It's a logical fact that some (and I mean explicitly some, not all) users must be deprioritized when there is contention over limited available bandwidth (e.g. congestion) in order for the network to remain usable. If you deprioritize every user equally, you may as well have done nothing, the contention remains, and nobody can use the resource.
You suggest that deprioritization increases your ability to use the service, but it does so by explicitly *limiting* the amount that you are allowed to use the service without deprioritization.
And, without it, you're limited to only being able to use the service in the absence of contention over bandwidth.
That is a limit. Properly implemented QoS, which is what T-Mobile has here, is a workaround for that limit.
You very clearly aren't capable of understanding this. Again, I don't fault you for that, it's not something that's obvious (or, really, believable) unless you've actually seen it in action as I have. I'd say we should just agree to disagree, but I can't do that with someone whose opinion is based on a factually incorrect understanding.
It appears we're at an impasse, here.
If you've never implemented proper QoS on a congested network and seen the immediate impact it had on the traffic flow, this isn't something that is obvious to most people, so i fully understand how you might think it's a limit of sorts, but the reality is that it enables all users to effectively get their data instead of flooding the data with retransmitted packets as everyone attempts to talk over everyone else.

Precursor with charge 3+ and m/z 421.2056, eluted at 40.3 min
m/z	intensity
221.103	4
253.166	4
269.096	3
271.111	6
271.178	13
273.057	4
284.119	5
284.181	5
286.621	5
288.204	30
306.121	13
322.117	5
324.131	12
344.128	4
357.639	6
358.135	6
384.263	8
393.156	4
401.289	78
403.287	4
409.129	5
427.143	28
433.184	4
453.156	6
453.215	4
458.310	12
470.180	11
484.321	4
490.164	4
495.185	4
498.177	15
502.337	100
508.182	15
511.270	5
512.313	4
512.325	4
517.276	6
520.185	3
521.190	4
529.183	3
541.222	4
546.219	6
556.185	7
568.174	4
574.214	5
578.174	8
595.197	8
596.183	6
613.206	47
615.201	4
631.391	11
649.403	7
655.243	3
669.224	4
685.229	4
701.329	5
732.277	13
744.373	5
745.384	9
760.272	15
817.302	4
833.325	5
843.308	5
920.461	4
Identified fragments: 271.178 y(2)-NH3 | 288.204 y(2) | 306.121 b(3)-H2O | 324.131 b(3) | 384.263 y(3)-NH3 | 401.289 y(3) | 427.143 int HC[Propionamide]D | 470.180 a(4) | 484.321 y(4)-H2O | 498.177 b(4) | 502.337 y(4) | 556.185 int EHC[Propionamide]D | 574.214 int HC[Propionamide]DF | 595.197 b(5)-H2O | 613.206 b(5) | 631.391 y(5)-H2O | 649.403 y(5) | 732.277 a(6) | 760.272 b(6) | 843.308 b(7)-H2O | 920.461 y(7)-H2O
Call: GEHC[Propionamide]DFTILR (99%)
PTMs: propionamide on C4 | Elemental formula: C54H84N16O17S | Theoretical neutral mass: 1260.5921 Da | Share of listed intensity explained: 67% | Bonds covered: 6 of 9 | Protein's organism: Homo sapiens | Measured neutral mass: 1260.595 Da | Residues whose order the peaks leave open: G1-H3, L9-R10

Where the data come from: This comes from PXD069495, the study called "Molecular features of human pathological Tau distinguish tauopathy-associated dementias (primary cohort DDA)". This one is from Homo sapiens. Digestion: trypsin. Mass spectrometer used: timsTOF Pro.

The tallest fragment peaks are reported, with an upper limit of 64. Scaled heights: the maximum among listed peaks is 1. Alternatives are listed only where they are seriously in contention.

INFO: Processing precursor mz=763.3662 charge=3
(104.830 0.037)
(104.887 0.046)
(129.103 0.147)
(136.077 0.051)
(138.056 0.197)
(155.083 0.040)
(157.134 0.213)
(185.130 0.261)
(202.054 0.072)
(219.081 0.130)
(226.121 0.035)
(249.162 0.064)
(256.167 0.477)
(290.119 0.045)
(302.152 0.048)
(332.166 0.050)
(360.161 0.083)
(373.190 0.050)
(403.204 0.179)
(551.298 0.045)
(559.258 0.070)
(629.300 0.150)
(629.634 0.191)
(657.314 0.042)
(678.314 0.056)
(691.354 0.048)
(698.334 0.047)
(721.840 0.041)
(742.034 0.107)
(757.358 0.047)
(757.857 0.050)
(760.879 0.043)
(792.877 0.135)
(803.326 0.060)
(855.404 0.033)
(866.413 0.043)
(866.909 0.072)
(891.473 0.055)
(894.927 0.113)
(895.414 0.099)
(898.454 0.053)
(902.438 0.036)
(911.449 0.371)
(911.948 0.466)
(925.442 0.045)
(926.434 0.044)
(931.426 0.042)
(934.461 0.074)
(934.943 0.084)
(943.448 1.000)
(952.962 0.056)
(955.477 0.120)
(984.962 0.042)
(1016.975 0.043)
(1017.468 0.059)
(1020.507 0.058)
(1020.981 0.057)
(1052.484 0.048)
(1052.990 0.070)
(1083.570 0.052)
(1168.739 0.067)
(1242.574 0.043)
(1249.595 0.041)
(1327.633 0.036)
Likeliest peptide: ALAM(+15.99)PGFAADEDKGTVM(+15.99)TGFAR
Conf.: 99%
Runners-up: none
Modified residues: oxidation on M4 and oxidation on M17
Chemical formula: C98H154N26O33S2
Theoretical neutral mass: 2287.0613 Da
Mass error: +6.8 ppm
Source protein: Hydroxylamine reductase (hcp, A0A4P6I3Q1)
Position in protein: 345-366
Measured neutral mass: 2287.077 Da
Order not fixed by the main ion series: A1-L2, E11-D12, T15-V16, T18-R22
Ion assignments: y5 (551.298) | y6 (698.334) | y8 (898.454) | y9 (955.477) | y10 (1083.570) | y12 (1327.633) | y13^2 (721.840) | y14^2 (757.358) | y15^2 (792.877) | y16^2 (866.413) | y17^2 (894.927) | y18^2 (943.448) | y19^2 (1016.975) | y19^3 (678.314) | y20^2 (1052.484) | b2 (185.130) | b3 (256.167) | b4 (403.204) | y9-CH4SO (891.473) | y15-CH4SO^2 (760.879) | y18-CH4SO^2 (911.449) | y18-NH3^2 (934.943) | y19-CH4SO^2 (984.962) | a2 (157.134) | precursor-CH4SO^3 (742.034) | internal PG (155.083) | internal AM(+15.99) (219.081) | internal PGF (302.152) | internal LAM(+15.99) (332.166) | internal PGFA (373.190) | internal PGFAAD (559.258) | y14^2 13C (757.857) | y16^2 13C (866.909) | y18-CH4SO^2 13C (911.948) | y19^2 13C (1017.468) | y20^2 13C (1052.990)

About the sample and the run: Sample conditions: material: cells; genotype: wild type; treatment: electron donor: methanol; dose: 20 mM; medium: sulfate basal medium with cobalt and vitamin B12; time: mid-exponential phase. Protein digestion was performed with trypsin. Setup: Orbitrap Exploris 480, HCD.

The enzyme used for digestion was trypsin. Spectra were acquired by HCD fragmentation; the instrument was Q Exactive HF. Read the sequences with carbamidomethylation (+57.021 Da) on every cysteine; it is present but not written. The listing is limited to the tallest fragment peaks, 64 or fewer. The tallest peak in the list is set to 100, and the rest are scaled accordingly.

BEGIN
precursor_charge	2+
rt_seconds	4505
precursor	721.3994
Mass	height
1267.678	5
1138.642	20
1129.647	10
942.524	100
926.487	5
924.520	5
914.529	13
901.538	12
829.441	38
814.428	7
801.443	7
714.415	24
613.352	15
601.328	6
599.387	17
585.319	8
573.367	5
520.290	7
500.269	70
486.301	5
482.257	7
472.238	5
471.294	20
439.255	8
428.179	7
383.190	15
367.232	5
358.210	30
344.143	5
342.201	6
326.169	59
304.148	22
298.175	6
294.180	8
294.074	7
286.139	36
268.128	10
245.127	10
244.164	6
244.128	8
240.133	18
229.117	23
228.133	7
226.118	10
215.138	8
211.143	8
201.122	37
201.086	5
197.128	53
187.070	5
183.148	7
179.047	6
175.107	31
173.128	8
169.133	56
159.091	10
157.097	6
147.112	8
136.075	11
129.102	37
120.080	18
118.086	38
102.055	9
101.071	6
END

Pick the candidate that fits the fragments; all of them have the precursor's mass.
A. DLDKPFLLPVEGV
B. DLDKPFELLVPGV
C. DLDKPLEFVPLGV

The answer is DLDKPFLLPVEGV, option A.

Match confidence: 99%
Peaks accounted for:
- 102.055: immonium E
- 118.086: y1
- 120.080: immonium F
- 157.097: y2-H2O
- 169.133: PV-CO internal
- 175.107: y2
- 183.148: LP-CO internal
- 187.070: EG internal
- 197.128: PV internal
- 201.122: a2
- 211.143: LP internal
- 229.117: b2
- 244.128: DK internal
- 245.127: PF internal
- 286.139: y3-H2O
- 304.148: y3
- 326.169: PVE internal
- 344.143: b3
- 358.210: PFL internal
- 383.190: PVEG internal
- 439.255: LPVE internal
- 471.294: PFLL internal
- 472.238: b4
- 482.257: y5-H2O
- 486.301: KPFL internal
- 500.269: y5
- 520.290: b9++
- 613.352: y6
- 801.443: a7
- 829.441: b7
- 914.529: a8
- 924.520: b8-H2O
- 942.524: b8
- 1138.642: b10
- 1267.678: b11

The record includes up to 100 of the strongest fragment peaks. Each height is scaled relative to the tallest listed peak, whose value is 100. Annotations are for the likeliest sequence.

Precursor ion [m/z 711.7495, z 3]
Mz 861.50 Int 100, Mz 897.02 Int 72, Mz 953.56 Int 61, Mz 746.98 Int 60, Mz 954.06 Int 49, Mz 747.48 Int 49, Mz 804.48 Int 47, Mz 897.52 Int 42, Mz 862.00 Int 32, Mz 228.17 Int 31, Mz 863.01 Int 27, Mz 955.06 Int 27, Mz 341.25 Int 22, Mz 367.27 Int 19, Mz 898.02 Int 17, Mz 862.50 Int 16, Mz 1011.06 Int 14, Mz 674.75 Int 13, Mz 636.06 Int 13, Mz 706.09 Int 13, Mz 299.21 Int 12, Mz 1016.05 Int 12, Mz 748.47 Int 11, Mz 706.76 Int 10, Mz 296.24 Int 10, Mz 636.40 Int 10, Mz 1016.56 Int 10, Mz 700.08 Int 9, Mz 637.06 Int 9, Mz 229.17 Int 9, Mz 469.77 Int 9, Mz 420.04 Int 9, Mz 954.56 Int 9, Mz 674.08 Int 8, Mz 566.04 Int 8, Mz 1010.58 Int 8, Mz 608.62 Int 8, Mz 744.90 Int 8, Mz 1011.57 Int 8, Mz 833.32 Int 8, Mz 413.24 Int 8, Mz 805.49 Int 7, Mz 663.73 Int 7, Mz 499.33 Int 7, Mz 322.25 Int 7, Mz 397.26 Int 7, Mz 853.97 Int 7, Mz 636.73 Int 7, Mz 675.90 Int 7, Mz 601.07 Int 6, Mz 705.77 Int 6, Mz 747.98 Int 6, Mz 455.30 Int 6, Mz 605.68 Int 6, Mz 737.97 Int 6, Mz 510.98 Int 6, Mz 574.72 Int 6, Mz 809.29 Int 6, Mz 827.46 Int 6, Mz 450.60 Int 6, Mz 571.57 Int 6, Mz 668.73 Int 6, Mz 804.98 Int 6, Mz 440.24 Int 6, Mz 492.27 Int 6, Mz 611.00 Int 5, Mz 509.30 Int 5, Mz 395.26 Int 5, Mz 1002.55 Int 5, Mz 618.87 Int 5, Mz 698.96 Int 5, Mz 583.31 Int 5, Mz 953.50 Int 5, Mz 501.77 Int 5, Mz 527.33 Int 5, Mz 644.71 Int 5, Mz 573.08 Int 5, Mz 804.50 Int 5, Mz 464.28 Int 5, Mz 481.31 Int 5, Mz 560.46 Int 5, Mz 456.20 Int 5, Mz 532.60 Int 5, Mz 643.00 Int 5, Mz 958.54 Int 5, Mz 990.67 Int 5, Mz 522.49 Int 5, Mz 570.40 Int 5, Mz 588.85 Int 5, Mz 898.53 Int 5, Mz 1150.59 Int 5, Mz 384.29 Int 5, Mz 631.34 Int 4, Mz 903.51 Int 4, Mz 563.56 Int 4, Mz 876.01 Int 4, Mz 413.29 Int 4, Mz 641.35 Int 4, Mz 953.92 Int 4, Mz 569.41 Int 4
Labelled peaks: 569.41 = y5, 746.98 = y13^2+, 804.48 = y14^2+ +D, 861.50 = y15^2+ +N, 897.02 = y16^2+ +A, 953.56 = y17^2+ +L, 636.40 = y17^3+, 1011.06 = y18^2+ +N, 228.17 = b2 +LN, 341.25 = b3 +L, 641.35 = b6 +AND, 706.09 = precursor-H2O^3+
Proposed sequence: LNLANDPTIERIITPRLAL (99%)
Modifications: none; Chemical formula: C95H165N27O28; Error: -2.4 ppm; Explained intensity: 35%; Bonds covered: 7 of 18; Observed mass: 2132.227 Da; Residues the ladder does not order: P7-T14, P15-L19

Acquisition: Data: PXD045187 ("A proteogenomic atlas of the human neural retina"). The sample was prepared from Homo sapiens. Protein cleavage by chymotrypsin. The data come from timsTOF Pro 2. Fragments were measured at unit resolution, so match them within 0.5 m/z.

It's literally the opposite of a limit; it enables everyone to use more data. Period.
when they do, in fact, set some limit on how much someone can actually utilize
Funny, I routinely hit 50+GB and have never run into an imposed limit. The limit is that of the network itself, a physical one, minus everyone else's traffic. Implementing some form of contention control ensures that I'm consistently able to access what many people refuse to accept as a scarce resource.
It's not like wireline or fiber, where you just run more cables and everything is good; wireless bandwidth is, really and truly, a scarce resource. Network management is not limiting usage, it's enabling it. That some ISPs *cough*Comcast*cough*AT&T*cough*Time Warner*cough* implement usage limits and hard throttling and call it network management does not make it so.
The reality is that T-Mobile queues the packets of heavier users behind those of lighter users, but it does not drop or refuse those packets (not that would be a limit), and it does deliver them before connections time out (save for network issues, where they would time out regardless of priority).
I get what you're saying, though. I do. It's just logically impossible. You want everyone to be deprioritized equally when there's congestion and, well, if everyone starts out at the highest priority and they, simultaneously, all drop to the lowest priority, they're all still the same priority, there is no hierarchy, everyone's still equal, there's still contention and everyone is still trying to talk over everyone else and the network is still completely unusable.
I'm sure there are providers who do this. Go find one, switch to them, and tell me you still want that.
When speculation has done its worst, two plus two still equals four. -- S. Johnson